Moving Traditions contracted in 2007 with independent evaluator, Dr. Mirele Goldsmith, to assess the impact of Rosh Hodesh: It’s a Girl Thing! on a sample of teen girls (397 girls) who were ongoing participants in the program. We have repeated the study annually with the same survey instrument, tracking girls from 6th to 12th grades. We have found that:
Girls have highly positive feelings about Rosh Hodesh and see it as their best option for ongoing participation in Jewish life.
92% report a positive feeling about their participation in Rosh Hodesh.
Of those with positive feelings about their participation in the group,
63% reported, “I like Rosh Hodesh more than any other Jewish activity”
66% feel that they “can talk about things in their Rosh Hodesh group that I can not talk about in any other environment.”
The result of their ongoing involvement in our programs is a deepening of Jewish connection and an increase in Jewish participation.
72% feel more connected to Judaism as a result of their ongoing participation.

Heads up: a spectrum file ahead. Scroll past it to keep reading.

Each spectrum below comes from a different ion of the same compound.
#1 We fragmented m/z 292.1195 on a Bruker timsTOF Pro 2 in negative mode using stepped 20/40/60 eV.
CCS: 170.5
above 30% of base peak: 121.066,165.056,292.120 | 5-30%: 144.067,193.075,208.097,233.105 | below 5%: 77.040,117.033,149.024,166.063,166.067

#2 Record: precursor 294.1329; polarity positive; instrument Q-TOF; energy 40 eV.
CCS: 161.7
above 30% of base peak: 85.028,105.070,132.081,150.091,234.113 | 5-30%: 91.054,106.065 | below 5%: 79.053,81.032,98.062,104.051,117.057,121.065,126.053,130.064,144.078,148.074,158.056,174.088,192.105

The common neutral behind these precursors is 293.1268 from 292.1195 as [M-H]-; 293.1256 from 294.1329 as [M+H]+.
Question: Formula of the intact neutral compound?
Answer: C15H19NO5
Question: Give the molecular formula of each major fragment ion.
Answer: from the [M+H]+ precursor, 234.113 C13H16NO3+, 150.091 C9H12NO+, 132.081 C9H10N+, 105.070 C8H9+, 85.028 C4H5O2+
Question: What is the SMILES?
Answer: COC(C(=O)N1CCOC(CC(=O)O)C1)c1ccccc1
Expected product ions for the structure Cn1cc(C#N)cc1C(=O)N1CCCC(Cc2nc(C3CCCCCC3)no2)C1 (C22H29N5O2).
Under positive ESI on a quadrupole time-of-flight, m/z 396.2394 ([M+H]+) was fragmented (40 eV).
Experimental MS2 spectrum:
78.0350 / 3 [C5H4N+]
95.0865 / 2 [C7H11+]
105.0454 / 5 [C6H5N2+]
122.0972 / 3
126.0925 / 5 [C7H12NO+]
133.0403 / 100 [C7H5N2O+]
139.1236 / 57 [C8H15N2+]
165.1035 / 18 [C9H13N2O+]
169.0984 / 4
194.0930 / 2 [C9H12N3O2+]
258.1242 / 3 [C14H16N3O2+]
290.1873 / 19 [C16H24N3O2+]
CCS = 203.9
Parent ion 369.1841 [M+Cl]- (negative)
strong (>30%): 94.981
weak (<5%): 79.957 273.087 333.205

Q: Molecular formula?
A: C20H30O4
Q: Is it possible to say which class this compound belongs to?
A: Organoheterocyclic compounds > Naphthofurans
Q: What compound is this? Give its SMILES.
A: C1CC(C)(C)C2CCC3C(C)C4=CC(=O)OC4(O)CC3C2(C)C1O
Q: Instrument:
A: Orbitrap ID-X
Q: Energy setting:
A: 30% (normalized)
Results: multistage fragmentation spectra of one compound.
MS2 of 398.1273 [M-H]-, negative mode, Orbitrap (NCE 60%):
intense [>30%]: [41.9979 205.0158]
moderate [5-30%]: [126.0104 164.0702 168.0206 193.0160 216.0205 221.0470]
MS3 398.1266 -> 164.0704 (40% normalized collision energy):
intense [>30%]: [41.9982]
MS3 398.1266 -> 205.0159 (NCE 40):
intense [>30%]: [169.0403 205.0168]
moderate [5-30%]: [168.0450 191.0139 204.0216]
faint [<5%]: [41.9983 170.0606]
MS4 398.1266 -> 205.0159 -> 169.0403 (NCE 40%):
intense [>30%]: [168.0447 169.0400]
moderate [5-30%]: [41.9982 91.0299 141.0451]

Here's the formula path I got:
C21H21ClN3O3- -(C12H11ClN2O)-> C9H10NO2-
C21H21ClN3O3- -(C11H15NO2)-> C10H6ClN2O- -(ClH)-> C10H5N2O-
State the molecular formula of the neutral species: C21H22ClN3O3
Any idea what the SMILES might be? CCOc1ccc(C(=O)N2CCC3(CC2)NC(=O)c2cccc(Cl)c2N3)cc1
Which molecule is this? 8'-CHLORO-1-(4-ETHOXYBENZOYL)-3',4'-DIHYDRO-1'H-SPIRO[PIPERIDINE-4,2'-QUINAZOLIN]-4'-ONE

77% feel more connected to Jewish peers as a result of their ongoing participation.
61% feel more interested in exploring other Jewish programs.
A more wide-reaching survey, Current Trends in Jewish Teen Participation with Out-of-School Activities: A Survey and Analysis of Relevant Research, prepared by Michael Whitehead-Bust for the Rose Community Foundation in February of 2010 helps us to understand the impact of our work among teen girls in general. The city-wide study took a close look at all teen programming available in Denver, Colorado and cites Rosh Hodesh: It’s a Girl Thing! as a “rigorous research-based program design with evaluation/outcomes assessment” which has been “well received by participants and by parents” and has “enjoyed significant growth.”
During the past cycle, with a pool of 311 continuing Rosh Hodesh groups across the U.S. we found that 75% of girls introduced to our Rosh Hodesh program before their bat mitzvah continued in our programs post bat mitzvah.
Given that only 44% of teens in American cities engage in any Jewish activity, even sporadically, after bar or bat mitzvah (see Being a Jewish Teenager in America, Charles Kadushin, 2001), Moving Traditions’ programs are helping not only to move the Jewish community in the right direction regarding teen engagement but to develop young Jewish women and men who can challenge narrow definitions of gender, who can cite Jewish values as the basis of their work to build a more just and inclusive world, and who can inspire their peers.